HAVE you heard the one about the speed-dating robot that had the last laugh?

Maybe not. But you may well in the future.

Or is it the boffins that are having a laugh? Scientists are developing an AI system that aims to recreate the subtleties of humour so that robots can laugh in the right way at the right time.

The team behind the laughing robot, which is called Erica, say that the system could improve natural conversations between people and AI systems.

Obviously honing the skills of robots to enable them to share a chuckle with a human has got to be top priority when the world’s going to hell in a handcart. Perhaps we could have a robot on hand to cheer us up when all the lights go out.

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Lead author of the research Dr Koji Inoue, of Kyoto University, said: “We think that one of the important functions of conversational AI is empathy. So we decided that one way a robot can empathise with users is to share their laughter.”

Inoue and his team have set out to teach their AI system the art of conversational laughter. They gathered training data from more than 80 speed-dating dialogues between male university students and the robot, who was initially teleoperated by four female amateur actors.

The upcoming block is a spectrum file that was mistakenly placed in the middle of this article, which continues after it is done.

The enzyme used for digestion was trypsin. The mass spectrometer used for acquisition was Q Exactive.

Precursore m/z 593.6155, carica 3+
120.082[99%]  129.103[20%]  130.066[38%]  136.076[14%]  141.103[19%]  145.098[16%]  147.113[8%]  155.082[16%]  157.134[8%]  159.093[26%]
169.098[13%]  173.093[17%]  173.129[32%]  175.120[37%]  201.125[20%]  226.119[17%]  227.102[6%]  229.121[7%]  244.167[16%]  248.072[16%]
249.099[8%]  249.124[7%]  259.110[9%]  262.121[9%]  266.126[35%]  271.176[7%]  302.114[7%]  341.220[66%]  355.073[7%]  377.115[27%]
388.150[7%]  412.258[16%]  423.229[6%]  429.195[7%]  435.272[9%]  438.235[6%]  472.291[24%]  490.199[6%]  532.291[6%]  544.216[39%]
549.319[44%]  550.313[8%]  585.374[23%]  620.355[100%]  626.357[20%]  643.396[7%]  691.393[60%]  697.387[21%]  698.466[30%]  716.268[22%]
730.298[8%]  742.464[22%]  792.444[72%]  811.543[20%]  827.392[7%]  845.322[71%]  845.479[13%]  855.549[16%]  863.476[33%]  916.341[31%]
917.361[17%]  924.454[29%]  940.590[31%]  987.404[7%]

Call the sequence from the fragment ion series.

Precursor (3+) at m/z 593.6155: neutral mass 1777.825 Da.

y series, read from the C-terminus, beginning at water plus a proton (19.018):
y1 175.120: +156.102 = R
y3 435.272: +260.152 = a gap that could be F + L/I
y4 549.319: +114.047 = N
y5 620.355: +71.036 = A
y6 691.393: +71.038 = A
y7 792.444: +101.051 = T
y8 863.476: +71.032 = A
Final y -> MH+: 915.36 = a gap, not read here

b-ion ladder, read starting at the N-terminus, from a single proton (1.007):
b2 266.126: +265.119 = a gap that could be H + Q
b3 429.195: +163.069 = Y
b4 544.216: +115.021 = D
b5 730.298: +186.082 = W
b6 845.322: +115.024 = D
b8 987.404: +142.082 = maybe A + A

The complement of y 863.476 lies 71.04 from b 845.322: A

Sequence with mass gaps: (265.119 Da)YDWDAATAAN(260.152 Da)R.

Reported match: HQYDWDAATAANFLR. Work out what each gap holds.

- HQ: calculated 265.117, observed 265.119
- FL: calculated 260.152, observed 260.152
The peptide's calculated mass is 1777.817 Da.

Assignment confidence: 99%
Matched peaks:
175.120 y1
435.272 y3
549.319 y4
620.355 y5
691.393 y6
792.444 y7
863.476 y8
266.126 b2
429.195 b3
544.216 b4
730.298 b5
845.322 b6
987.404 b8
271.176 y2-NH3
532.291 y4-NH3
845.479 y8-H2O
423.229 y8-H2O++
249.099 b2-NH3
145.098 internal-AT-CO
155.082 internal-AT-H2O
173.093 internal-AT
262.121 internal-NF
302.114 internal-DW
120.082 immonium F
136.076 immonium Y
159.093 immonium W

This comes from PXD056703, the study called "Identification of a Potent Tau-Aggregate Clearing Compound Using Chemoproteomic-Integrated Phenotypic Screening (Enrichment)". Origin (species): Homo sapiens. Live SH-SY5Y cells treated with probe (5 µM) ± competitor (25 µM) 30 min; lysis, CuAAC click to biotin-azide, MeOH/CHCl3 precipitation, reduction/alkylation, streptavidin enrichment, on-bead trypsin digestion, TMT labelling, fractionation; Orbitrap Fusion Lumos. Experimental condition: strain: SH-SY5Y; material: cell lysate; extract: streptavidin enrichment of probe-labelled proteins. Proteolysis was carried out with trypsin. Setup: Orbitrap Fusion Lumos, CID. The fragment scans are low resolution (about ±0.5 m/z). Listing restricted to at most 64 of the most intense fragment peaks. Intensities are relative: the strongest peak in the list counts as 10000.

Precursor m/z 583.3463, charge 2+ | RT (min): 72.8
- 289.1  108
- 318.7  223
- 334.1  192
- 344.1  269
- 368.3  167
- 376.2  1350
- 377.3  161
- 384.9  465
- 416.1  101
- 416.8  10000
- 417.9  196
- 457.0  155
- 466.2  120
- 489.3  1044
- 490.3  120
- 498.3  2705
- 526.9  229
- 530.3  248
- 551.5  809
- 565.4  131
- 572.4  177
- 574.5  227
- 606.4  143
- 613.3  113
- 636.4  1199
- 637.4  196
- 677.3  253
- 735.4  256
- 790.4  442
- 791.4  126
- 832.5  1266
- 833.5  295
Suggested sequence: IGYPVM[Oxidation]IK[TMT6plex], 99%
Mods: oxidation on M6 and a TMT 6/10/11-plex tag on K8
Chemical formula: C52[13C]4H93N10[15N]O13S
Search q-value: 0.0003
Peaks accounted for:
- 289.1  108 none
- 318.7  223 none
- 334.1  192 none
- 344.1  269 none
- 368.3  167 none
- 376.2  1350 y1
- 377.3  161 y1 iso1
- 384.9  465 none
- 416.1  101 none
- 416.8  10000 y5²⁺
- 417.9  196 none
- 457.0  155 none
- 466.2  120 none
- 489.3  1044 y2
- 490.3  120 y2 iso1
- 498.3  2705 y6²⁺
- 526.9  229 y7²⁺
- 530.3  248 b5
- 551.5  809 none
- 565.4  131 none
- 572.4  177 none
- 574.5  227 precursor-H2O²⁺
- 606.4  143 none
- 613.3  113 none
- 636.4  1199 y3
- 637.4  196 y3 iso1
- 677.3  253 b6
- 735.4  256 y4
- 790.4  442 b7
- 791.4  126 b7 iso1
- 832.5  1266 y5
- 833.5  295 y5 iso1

The dialogue data was annotated for solo laughs, social laughs (where humour isn’t involved, such as in polite or embarrassed laughter) and laughter of mirth. This data was then used to train a machine learning system to decide whether to laugh, and to choose the appropriate type.

The team tested out Erica’s “sense of humour” by creating four short dialogues to share with a person, integrating the new shared-laughter algorithm into existing conversation software. These were compared to scenarios where Erica didn’t laugh at all or emitted a social laugh every time she recognised laughter.

The clips were played to 130 volunteers who rated the shared-laughter algorithm most favourably for empathy, naturalness, human-likeness and understanding.

The team said laughter could help create robots with their own distinct character.

“We think that they can show this through their conversational behaviours, such as laughing, eye gaze, gestures and speaking style,” said Inoue, although he added that it could take more than 20 years before it would be possible to have a “casual chat with a robot like we would with a friend”.

However, Professor Sandra Wachter, of the Oxford Internet Institute at the University of Oxford sounded a note of caution.

She pointed out: “One of the things I’d keep in mind is that a robot or algorithm will never be able to understand you. It doesn’t know you, it doesn’t understand you and doesn’t understand the meaning of laughter.

“They’re not sentient, but they might get very good at making you believe they understand what’s going on.”

Sounds like the ideal candidate for Tory government.